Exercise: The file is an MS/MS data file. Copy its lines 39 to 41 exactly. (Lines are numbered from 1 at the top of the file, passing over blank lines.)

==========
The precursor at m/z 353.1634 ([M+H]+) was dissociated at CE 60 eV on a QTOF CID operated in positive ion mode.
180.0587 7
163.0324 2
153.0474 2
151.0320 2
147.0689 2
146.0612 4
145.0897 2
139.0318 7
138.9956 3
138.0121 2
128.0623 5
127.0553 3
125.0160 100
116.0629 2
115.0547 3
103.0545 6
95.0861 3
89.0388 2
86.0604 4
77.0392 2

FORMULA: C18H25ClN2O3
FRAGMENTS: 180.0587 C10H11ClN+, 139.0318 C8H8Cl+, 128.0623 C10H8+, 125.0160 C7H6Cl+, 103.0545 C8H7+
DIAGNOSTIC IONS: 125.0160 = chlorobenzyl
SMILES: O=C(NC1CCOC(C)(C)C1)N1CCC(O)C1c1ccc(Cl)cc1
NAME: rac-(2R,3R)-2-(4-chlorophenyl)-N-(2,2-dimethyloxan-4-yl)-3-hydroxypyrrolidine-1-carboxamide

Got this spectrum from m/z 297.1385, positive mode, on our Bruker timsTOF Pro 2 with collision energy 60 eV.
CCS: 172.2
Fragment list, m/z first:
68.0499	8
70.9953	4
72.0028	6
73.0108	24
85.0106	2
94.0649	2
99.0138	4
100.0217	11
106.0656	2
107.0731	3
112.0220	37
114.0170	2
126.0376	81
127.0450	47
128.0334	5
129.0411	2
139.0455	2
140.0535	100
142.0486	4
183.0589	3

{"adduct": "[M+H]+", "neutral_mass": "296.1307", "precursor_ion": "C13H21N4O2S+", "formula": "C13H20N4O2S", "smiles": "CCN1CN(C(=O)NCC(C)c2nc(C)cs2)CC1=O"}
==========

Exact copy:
107.0731	3
112.0220	37
114.0170	2